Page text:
Help vs. Hype: 2 Extensive Marketing Case Studies

In 2006, Brian Halligan and Dharmesh Shah founded HubSpot. They dedicated their company to inbound marketing and flooded their audience with helpful, high-quality information that taught them everything they needed to know to become clients.

On September 17, 2013, video game developer Rockstar Games released Grand Theft Auto V. The game cost $250 million to make and earned $1 billion within three days of its release thanks to a hype-centric combination of traditional marketing, viral marketing, and paid negative press.

Clearly, both HubSpot and Rockstar Games are exceptionally successful in their industries. But they take opposite approaches to marketing their products.

But which one is the “right” way to market? Should your company be helpful like HubSpot or hype-tastic like Rockstar?

We won’t straight-up tell you what you should choose because there’s no “right” answer — it depends on your business and goals.

But we can take an in-depth look at both of these examples so you can choose for yourself.

For most businesses, Facebook is the primary social media driver of referral traffic, conversions and sales. Therefore, it’s no surprise that Facebook is continuously testing new ways to help enhance the customer experience on Facebook. This includes adding new features to their Messenger app.

Back in April, Messenger launched scannable codes, which help customers to find your business that much easier. The app also allows users to send payments, order an Uber, and make voice and video calls.

Plus, enhanced Messenger features, such as bots, streamlines communication between businesses and customers. And now, Facebook has started to beta test Secret Conversations.

This end-to-end encrypted message service is the latest enhancement aimed to not only help businesses conduct more business online (more on that later), but also provide more features to its one billion active users. With messaging apps such as WhatsApp already providing its customer base with a similar option, it was only a matter of time before Facebook did too.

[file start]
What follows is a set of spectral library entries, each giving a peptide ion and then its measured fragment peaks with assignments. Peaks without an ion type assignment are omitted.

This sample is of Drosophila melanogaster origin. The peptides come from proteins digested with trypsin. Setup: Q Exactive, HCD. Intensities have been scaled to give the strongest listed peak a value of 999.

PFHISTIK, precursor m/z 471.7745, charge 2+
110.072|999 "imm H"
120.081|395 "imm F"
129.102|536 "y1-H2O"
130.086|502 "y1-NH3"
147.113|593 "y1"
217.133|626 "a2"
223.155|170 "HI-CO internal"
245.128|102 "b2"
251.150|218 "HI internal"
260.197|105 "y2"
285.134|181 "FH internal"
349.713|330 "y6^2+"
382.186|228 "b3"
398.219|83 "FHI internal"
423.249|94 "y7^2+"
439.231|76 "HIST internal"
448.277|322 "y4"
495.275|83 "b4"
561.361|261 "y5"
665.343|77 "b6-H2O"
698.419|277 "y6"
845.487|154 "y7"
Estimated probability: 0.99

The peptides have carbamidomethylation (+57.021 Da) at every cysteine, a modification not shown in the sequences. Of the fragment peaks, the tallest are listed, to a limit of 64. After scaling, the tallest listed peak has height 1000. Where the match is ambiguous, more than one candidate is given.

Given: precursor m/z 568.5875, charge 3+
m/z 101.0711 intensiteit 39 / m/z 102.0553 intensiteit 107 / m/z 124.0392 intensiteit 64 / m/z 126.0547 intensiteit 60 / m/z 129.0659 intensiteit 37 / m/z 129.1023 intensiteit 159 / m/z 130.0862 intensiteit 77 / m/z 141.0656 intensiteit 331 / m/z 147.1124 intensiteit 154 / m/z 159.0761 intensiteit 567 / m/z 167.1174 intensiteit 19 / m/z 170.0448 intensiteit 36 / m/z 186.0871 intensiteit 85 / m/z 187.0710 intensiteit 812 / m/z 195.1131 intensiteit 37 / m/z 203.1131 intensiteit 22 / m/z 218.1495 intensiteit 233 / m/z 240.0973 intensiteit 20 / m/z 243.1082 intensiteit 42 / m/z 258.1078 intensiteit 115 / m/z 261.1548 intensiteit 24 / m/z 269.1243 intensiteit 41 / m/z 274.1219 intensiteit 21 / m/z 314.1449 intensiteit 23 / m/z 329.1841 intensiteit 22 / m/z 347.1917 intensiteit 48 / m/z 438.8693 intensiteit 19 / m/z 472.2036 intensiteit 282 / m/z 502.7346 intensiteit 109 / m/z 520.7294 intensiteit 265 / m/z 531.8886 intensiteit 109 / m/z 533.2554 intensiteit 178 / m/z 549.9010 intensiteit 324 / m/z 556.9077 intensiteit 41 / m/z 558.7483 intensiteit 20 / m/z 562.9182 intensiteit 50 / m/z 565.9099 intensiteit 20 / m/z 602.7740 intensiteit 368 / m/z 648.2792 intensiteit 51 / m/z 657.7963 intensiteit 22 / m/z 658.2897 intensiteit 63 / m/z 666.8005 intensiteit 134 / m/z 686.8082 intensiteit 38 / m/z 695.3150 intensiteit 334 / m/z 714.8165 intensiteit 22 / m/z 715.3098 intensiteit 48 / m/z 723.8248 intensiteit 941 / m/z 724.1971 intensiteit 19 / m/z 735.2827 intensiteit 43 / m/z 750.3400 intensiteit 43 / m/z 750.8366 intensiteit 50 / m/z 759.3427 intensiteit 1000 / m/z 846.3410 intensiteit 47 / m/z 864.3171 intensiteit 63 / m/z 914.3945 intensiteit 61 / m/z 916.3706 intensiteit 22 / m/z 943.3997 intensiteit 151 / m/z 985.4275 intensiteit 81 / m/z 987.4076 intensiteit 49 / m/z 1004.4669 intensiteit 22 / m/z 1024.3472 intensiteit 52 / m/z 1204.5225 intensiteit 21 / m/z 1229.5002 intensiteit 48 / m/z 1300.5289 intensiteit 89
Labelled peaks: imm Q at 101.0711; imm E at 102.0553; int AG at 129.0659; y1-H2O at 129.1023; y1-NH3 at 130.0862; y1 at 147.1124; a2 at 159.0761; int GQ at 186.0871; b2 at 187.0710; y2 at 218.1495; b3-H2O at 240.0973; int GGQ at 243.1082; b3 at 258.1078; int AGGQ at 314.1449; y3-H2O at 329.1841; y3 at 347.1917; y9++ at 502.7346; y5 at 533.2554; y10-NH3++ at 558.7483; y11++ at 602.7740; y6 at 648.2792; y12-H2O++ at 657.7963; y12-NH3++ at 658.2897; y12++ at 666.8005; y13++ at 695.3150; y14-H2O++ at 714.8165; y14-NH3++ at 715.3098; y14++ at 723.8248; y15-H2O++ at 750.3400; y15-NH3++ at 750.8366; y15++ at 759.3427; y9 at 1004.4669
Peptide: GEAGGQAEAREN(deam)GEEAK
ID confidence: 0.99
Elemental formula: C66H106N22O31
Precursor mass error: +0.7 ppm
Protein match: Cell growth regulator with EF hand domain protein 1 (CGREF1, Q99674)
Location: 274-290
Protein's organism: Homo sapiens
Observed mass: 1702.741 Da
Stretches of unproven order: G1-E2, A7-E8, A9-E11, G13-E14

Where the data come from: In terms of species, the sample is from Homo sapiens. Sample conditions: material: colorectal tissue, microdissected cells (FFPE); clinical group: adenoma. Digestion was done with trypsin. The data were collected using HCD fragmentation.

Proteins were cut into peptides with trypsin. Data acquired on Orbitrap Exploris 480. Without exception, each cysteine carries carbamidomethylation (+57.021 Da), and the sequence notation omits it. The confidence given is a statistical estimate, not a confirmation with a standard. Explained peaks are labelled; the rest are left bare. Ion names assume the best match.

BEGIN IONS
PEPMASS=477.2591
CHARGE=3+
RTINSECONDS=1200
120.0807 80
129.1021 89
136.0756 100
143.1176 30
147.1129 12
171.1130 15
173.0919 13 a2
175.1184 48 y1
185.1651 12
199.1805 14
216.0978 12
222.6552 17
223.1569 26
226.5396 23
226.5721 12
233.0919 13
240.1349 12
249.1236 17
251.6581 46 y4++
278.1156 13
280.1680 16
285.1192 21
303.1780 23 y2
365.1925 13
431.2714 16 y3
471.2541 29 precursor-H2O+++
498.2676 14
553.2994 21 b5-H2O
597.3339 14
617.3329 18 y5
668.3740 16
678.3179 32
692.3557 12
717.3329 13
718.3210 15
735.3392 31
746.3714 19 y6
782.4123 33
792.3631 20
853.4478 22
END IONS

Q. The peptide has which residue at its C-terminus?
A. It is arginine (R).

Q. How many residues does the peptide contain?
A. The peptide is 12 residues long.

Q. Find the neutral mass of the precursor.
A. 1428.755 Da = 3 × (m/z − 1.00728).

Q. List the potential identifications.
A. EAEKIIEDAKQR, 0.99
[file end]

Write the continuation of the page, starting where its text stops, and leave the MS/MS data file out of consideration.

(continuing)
So what does that mean for marketers? That’s the question we’ll answer in this post.

A Guide to Technology Stacks (Infographic)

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This infographic was first published on The Software Guild. It has been republished here with permission from its creators.

A technology stack or tech stack for short refers to a set of technologies, software, and tools that are used in the development and deployment of sites, apps, and other digital products.

9 Tips for Hosting a Successful Webinar

You’re running around the office in a panic because your webinar starts in an hour and your host is down. Does this sound familiar?

Hosting a webinar can be a stressful experience, but there are several things you can do to set yourself up for success.

In this post, we’ll take a look at 9 tips to ensure that your next webinar goes off without a hitch.

The Ultimate Work Dress Code Cheat Sheet [Infographic]

Dress codes are complicated. They all sound similar, and there’s a lot of disagreement as to what a dress code implies across the board.

So how can someone hope to get and hold a job when they’re not even clear on what they should wear?

That’s why we made this infographic. WebpageFX hires a lot of fresh college graduates who majored in almost everything you can imagine. So not everyone is on the same page when someone says “business casual” or “semi-formal.”

If you find yourself in a similar situation — or if you just want some fashion guidelines — learn what to wear for your work’s dress code below.

iPhones Dominate Smartphone Market Share for Internet Usage

Apple announced earlier this year that it has officially reached the 1 billion active devices milestone, setting it apart from many of its competitors. However, according to recent reports, the iPhone only occupied about 15.3% of 2016’s first quarter new smartphone market share compared to Samsung’s 24.5%. In fact, the iPhone has been behind Samsung for quite a while now when it comes to selling smartphones worldwide.

But this still doesn’t reflect iPhone owners’ web usage year after year in the United States. According to our own research below, we found that roughly 47% of all mobile web users in the United States are iPhone users.